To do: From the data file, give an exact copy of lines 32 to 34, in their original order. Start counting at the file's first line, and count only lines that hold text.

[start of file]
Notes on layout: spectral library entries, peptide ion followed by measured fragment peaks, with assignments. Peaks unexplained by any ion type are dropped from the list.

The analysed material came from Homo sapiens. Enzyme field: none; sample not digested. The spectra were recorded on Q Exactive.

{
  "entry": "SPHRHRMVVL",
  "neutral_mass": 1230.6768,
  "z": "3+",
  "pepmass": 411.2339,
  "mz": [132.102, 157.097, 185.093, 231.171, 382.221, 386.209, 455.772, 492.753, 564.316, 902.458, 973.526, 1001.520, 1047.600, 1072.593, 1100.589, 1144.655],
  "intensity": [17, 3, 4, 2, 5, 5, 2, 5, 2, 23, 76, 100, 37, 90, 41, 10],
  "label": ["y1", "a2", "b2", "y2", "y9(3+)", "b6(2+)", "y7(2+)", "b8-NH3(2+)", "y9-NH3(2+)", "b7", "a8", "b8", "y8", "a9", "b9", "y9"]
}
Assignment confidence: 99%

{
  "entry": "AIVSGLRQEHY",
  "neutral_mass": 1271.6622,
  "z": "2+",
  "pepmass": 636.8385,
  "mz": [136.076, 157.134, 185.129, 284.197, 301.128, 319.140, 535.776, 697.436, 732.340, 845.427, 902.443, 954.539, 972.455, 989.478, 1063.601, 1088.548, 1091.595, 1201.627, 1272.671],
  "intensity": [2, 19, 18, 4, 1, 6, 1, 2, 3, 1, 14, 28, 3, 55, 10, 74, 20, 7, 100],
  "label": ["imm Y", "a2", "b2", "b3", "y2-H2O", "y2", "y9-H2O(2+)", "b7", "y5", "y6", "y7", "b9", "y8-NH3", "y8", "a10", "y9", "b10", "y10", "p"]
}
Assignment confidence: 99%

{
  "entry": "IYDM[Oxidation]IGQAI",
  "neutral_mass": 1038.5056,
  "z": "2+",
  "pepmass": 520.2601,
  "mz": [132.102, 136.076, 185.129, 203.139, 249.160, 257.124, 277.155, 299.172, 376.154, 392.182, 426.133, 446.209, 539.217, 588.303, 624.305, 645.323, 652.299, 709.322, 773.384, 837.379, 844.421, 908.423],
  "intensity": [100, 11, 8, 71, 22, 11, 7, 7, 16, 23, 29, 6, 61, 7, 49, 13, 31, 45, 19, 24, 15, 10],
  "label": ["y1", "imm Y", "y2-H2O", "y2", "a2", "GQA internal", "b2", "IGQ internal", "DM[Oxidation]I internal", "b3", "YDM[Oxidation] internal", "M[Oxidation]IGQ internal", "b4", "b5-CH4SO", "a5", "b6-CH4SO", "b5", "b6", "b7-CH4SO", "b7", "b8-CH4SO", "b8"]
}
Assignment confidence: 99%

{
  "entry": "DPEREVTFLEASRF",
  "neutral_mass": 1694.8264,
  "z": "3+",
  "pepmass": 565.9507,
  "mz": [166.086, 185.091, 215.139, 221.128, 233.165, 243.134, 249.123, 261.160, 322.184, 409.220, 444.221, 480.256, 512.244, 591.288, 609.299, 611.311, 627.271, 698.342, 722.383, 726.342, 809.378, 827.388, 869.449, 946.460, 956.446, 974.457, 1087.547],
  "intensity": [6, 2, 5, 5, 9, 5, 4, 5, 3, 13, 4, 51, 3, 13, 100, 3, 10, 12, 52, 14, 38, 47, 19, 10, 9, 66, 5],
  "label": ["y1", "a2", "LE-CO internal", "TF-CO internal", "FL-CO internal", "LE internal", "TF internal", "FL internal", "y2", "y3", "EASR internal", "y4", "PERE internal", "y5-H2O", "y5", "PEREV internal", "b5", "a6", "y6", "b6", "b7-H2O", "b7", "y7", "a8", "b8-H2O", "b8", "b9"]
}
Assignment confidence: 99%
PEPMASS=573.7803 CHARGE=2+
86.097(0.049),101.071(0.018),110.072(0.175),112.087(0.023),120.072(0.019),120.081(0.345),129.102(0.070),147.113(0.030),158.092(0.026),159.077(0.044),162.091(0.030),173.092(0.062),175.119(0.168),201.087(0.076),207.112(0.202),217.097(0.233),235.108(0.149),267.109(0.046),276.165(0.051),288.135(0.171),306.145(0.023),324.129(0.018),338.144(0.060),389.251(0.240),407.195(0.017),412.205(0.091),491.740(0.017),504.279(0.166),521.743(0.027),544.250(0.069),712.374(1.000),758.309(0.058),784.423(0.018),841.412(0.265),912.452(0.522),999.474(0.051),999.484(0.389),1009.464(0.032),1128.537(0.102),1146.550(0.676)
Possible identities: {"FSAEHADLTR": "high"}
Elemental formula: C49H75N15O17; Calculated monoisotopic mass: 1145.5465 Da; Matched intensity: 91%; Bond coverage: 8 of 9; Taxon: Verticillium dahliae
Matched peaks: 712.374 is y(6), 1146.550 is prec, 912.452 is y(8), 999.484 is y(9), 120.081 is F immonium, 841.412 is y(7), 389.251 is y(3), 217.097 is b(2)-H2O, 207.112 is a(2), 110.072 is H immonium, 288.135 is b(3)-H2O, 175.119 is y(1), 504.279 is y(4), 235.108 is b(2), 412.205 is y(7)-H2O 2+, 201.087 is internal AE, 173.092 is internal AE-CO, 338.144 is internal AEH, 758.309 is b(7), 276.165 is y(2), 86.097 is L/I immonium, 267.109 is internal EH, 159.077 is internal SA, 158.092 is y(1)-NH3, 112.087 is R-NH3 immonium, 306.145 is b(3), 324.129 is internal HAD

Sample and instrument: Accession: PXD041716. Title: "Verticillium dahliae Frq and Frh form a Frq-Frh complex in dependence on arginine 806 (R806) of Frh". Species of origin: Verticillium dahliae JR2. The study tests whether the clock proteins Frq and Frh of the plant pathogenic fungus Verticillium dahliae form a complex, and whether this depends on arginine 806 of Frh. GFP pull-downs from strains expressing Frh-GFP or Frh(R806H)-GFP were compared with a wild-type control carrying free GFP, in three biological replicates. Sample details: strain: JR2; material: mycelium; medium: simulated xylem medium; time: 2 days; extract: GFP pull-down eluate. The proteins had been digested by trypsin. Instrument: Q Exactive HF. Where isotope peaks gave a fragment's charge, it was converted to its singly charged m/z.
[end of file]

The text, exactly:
Assignment confidence: 99%

{
  "entry": "DPEREVTFLEASRF",